By Michael Alexander
August 30, 2018 – The Banco Central de Venezuela have introduced their new Bolivar Soberano or Sovereign Bolivar on August 20, 2018 to weary Venezuelan public amid uneasy social and economic conditions. The currency was launched on what was announced as a national holiday for a people who have been coping with a staggeringly high rate of inflation resulting in the real loss of value of their currency by the day. The new or re-valued currency was initially announced earlier this year but had been postponed due to the greater level of inflation which has been plaguing the country’s economy. When the re-valuation of the Bolivar Fuerte was announced, the Central Bank had proposed shedding three zeroes from the current banknotes – the largest denomination being 100,000 Bolivar Fuertes. As inflation and the black market in the currency’s exchange continued on an upward trend, the Central Bank postponed the revised currency’s introduction by three months and announced there would be five zero’s removed from the present system of money – thus 100,000 Bolivar Fuertes would equate to one new Bolivar Soberano.
Along with eight banknotes, two new coins have been introduced. Sourced from the website of the Banco Central de Venezuela – public domain.
The eight new banknote values are uniform in size at 69 / 156 mm, vary in colour with different denominations and depict similar historic personalities depicted on the obverse and reverse designs of indigenous animal life seen on both the 2008 and 2016 banknote series. They range in values from 2 to 500 Bolivar Soberanos and also retain their vertical design concept, seen on the obverse side. In addition to the banknotes, just two coins are also being introduced in values of 1 Bolivar (100,000 Bolivar Fuertes) and 50 centavos (50,000 Bolivare Fuertes)
The new banknotes depict important Venezuelan personalities like Ezequiel Zamora (100 VES) and Francisco de Miranda (200 VES). Sourced from the website of the Banco Central de Venezuela – public domain.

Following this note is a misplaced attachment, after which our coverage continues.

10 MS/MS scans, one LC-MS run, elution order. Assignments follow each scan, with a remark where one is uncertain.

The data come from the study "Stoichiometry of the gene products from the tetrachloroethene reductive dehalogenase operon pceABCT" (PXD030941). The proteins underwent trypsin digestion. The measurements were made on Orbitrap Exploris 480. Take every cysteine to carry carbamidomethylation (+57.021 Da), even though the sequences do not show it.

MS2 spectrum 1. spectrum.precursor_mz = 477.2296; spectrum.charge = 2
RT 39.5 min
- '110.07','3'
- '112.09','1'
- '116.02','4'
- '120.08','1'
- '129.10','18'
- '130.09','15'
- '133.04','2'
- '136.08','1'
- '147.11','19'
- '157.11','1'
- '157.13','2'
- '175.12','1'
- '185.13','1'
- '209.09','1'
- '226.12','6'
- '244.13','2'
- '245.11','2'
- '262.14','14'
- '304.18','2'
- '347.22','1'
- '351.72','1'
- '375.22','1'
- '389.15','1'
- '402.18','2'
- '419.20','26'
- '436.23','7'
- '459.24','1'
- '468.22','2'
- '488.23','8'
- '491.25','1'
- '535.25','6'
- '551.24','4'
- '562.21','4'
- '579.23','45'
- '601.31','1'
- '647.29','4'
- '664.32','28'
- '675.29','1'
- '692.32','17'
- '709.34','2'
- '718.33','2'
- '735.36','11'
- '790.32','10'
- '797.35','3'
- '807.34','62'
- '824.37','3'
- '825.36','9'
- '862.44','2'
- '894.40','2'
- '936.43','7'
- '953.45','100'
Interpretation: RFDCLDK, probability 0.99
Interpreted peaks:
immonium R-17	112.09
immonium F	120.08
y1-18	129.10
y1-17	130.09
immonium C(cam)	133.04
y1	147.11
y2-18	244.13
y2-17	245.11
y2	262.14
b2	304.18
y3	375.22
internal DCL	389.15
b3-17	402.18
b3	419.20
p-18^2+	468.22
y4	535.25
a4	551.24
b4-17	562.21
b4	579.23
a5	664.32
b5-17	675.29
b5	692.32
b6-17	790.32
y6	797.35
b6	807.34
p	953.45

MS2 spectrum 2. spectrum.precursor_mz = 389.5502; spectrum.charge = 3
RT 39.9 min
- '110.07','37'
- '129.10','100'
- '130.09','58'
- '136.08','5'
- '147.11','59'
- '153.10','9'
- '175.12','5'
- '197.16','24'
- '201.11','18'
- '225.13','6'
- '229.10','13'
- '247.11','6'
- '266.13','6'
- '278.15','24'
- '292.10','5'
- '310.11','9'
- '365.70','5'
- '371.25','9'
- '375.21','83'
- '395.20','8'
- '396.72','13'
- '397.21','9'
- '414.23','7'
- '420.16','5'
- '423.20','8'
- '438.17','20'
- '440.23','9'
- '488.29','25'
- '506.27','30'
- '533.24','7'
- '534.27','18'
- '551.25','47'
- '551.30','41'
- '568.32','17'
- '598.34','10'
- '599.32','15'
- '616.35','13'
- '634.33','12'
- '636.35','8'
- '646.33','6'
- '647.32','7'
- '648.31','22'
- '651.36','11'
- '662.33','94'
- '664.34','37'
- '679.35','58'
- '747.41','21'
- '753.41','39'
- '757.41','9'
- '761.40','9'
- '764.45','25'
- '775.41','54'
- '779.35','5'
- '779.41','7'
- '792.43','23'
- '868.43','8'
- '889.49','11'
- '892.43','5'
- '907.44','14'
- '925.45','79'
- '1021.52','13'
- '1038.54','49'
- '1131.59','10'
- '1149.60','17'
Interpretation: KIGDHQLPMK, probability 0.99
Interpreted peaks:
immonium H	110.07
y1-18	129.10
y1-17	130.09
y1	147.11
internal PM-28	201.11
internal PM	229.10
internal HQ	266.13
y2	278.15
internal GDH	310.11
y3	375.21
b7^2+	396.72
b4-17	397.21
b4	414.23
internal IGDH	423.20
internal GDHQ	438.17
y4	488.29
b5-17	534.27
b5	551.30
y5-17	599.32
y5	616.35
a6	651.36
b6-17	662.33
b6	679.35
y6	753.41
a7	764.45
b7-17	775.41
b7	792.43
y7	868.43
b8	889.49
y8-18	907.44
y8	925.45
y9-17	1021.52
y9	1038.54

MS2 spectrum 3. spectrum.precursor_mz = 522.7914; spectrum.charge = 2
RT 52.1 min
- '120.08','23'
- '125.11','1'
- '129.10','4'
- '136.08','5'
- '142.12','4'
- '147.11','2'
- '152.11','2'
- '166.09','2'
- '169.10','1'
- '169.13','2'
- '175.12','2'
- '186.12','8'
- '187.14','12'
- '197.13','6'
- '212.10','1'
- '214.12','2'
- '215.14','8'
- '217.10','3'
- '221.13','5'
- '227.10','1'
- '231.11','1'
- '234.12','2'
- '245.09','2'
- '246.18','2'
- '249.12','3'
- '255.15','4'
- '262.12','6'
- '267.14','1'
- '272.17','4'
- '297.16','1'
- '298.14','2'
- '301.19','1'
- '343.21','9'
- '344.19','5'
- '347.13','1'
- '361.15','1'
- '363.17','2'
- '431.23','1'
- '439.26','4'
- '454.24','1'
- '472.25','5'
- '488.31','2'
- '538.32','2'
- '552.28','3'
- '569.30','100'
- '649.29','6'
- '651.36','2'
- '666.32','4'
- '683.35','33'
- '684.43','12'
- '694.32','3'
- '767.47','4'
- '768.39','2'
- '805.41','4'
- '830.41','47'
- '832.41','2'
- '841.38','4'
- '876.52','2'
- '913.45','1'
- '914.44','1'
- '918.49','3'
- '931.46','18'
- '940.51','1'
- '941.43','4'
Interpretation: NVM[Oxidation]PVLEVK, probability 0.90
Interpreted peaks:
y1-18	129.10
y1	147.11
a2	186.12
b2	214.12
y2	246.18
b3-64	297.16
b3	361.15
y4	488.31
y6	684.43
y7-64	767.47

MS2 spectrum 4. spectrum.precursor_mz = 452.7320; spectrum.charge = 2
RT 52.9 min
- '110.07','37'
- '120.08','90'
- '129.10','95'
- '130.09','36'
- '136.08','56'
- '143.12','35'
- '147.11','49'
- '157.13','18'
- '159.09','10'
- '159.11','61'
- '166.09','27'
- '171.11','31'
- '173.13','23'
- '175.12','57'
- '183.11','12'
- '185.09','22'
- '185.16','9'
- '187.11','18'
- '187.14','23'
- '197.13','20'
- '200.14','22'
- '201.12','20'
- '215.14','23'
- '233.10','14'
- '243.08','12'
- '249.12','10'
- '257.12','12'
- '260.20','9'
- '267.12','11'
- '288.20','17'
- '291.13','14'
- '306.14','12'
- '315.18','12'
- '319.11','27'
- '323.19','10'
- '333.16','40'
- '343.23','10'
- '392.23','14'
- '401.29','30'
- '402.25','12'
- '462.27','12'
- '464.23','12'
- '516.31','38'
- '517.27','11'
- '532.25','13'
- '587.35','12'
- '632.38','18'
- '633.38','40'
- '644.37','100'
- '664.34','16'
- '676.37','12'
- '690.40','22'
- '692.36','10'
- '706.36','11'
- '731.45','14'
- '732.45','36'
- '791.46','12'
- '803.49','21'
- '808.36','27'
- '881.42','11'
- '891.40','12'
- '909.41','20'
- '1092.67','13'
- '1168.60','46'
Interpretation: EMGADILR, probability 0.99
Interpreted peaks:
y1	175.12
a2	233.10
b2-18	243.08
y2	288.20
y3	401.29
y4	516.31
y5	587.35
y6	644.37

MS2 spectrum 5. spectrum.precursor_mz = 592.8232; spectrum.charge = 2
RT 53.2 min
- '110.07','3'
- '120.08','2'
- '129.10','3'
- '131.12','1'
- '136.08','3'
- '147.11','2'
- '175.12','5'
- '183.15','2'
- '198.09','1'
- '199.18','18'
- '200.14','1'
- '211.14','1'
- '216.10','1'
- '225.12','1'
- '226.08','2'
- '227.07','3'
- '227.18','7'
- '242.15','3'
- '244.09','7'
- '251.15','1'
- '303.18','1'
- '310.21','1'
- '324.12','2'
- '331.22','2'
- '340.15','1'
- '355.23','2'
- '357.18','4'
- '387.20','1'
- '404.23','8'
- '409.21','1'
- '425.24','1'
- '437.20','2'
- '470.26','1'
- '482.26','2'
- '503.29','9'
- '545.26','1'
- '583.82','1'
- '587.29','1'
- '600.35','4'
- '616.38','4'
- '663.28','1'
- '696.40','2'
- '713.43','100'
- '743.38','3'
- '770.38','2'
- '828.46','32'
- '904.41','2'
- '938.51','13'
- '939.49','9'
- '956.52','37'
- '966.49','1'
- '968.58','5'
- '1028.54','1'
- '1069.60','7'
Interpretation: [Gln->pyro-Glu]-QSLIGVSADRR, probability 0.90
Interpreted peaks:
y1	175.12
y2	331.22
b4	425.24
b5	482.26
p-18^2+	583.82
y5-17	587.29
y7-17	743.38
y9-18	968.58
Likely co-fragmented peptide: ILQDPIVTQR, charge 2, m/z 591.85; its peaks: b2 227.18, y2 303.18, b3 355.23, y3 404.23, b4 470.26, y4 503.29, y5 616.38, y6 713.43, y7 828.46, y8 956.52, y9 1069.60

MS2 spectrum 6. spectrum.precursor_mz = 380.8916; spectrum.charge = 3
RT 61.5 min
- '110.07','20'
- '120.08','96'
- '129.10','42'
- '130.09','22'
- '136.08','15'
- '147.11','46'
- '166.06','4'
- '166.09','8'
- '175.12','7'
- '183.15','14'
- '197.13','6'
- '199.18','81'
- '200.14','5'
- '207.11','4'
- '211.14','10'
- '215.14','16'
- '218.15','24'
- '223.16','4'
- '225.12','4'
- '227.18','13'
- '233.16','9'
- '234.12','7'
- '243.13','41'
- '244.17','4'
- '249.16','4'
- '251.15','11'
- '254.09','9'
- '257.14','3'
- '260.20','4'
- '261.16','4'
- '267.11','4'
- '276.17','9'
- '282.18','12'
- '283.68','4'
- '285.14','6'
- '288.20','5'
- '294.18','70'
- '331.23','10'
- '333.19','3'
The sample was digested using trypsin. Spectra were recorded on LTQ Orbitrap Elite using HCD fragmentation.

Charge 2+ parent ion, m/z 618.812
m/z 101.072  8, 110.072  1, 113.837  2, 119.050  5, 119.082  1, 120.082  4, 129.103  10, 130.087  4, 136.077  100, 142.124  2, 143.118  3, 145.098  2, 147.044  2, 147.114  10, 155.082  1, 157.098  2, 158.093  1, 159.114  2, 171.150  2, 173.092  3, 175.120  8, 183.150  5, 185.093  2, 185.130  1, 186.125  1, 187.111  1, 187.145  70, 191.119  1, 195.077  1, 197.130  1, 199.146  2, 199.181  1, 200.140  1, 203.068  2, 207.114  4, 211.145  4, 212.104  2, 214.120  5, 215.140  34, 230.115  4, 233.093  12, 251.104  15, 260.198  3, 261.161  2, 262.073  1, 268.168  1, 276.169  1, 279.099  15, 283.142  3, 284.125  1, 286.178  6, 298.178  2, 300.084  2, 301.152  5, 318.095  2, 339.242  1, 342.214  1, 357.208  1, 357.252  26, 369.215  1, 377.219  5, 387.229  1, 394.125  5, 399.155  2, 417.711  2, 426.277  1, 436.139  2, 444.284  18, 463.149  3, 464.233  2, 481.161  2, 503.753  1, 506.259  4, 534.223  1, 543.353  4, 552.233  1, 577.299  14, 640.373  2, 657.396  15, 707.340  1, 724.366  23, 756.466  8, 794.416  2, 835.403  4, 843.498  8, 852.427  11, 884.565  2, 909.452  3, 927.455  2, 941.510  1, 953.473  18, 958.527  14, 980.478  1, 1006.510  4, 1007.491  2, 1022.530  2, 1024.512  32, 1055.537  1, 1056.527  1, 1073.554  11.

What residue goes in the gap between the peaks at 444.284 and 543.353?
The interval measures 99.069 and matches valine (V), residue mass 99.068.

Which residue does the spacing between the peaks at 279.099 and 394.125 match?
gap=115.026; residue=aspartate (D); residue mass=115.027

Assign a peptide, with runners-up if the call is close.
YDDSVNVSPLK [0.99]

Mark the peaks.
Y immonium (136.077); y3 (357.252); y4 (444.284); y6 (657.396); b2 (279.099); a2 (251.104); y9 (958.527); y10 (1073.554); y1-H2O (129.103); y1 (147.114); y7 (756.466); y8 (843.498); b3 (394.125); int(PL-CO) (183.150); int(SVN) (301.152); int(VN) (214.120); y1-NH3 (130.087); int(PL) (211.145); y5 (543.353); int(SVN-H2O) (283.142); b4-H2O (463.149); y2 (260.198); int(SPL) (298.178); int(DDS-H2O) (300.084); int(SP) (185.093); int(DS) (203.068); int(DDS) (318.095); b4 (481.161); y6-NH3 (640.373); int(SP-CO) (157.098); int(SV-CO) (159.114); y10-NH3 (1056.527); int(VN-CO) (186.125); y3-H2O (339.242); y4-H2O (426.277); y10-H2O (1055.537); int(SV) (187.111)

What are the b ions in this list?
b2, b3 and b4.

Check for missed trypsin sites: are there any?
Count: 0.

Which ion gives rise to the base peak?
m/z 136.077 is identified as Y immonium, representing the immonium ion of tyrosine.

At the beginning of August, the country’s president Nicholas Maduro appeared on television and displayed the new banknotes while explaining their value is being guaranteed by the transfer to the Central Bank of one of the country’s largest oil reserve fields. This move, coupled with the creation of a crypto currency – the “petro” is seen by the Maduro government as guaranteeing that the new Bolivar Soberano does not lose its stated value.
With the introduction of the Bolivar Soberano (new ISO code VES) the Central Bank has effectively recognised that the black market’s exchange rate for the Bolivar Fuerte which reached nearly 6 million units per USD. By adopting a practical and official rate of what will amount to 60 Bolivar Soberanos equalling one US Dollar is seen by most economists to be more realistic exchange rate. This equation was calculated by the National Executive, taking into consideration the value of the country’s new crypto-currency the petro. The government has adopted this new mode of accounting which is based on the daily trade price of a barrel of oil, hovering at just under 60 Dollars. As such, the exchange rate between the new Bolivar Soberano equalling 3600 per petro calculates to an exchange rate of 60 Bolivar soberanos per USD. In conjunction with the introduction of the new currency, the Government has also announced that all businesses with more than ten employees must pay a monthly salary of 1800 Bolivar Soberanos or, USD$30.
Some background about the revised currency – why was the change necessary?
Within the last decade, Venezuela has gone from being one of Latin America’s most healthy economies to its most ailing. The re-named Bolivarian Republic of Venezuela has seen three separate currency systems in use since the introduction of the first version of the Bolivar in 1940 until today. Why or more important, how is it that a country which was once economically prosperous would need to essentially re-issue or re-value their currency for a second time in in less than nineteen years?
The reverse of the Bolivar Soberano depicts indigenous animals of Venezuela, for example the Brown spider monkey (100 VES). Sourced from the website of the Banco Central de Venezuela – public domain.
On the other side of the coin, Venezuela is quite wealthy in terms of its natural resources and what this could eventually mean to the lives of its 31 million citizens. With an oil reserve which has been recognised as one of the greatest on the planet, Venezuelans should be living a very comfortable life. However, the mismanagement of a once-thriving economy with unsustainable policies of price controls, nationalisation of vital industries, subsidies, excessive borrowing and over-spending have shattered the lives of many. Much of what has been a consistent string of mismanagements in terms of the country’s economy has been credited to the election of the late Hugo Chavez (1954 – 2013) in 1998 as president. His government pursued Socialist/Marxist policies which favoured a tighter control of the economy as it is almost completely reliant of oil exports. In 2003, Chavez began implementing price controls in the private sector, the labour market and subsidised prices for consumer goods and services which quickly resulted in inflation and the government needing to borrow heavily to fund public works projects. The currency, the Bolivar – so named after the country’s national hero Simon Bolivar, began to show tacit signs of stress with higher inflation and a weaker exchange rate internationally.